Like it or not, the last election was a battle between Western and Eastern ideologies–and maybe the first clear-cut election where dream and fantasy eclipsed fact. This is not necessarily good or healthy. But it is American, and it is long time now since we had a president out of the old Eastern establishment (JFK, I suppose–but JFK loved Hollywood and movie stars, because his father had been in that business).
Q: You say that by 1935 movies had altered the world. Peter Bogdanovich has said that more people went to the movies during the silent film era than after because without language, film was more universal and had fewer distractions. Would you agree?
A: With respects to Peter, I disagree. The audience was large in the ‘20s. It had its first decline in the early 30s–and you can put that down to the way talkies required the English language and to the fact that people were short of money. But then in the later 30s the numbers picked up, rose during the war (the central reassuring experience in the history of movie-going) and peaked in the years right after 1945. After that they went into a steady decline. That goes on in this sense: the movies claim a greater monetary revenue than ever (but that is because of massive increases in ticket prices. In fact, a smaller portion of Americans go to the movies now than ever before. I think Peter overestimates the unifying power of silence. In fact, people ate up talkies, in part because the films got smarter and better, but also because in the combined circumstances of hard times and war, people went to the movies to feel good, and to feel together. And their fantasy in the dark was hugely enhanced by sound.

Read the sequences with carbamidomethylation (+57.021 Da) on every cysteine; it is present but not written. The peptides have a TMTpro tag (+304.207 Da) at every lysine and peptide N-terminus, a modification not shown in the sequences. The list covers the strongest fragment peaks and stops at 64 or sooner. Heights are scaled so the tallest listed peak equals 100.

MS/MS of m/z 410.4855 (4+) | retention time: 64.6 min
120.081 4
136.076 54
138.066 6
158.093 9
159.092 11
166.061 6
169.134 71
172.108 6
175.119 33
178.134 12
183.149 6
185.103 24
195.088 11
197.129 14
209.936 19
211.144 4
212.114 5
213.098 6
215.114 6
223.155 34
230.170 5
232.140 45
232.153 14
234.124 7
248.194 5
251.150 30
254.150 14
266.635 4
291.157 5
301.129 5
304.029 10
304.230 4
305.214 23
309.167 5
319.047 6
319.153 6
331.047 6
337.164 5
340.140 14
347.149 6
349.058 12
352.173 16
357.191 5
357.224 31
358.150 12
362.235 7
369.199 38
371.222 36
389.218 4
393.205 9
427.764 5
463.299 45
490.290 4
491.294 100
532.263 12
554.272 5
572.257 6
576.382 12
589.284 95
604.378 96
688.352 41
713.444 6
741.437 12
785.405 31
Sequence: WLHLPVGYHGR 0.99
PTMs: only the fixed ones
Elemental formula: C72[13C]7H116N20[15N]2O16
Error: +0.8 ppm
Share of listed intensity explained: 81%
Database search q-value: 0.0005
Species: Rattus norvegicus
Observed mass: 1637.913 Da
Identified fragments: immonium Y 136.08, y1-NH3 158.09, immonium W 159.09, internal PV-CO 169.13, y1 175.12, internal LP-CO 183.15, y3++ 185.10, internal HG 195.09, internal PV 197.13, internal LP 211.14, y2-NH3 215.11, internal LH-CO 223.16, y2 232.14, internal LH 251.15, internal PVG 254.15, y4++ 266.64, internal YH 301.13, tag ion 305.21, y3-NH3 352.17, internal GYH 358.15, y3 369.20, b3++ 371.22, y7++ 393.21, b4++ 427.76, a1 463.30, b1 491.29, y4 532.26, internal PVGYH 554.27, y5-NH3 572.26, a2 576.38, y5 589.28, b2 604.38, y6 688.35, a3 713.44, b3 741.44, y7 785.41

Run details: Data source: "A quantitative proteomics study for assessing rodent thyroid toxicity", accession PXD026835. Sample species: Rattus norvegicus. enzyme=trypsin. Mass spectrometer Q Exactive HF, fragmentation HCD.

Q: You talk about the obligation of a shared experience as “absolutely fundamental to the beauty and art (and even to the social marvel) of what we call ‘movie.’” Can you explain a little further?
A: More or less in the twentieth century we begin to realize that we are a vast crowed–a mass. And masses require mass media–ways of reaching the crowd as a whole (compared with the individual processes of reading, looking at pictures, listening to music). So we have movies, radio, TV and now the internet. And by 2004 it is hard to think of our society functioning without them. Movie was the first great way in which the crowd could come together–to laugh at Chaplin, to weep for Lillian Gish, whatever–as a crowd. I say this because in the age of DVD it is more than ever likely that we are going to watch small screens alone in our room. So be it. The technology shifts. But I believe that it is for the good of society and the sense of sharing, if the mass believes they are together. And there again World War II (our last unquestioned war) is crucial in the history of sharing or democracy.
Q: When Charlie Chaplin was allowed back in the U.S. in ‘72 to receive an honorary Oscar “for the incalculable effect he had on making motion pictures the art form of this century,” you write “That’s what the Academy was always for–to blur the equation enough so that profit and fame could be called art.” What exactly do you mean?
A: What I mean by that is that the Academy was always set up to promote the film business. Bringing Chaplin back in ‘72 was a gesture without the apology that was required. It was a way of saving face without saying, candidly, look what happened in the Red scare years was wrong, illegal, absurd and un-American. The same failure to own up occurred when Kazan got his honorary Oscar. He needed to admit apology or sorrow for others. And the Academy needed to say that “we” (the studios) did wrong.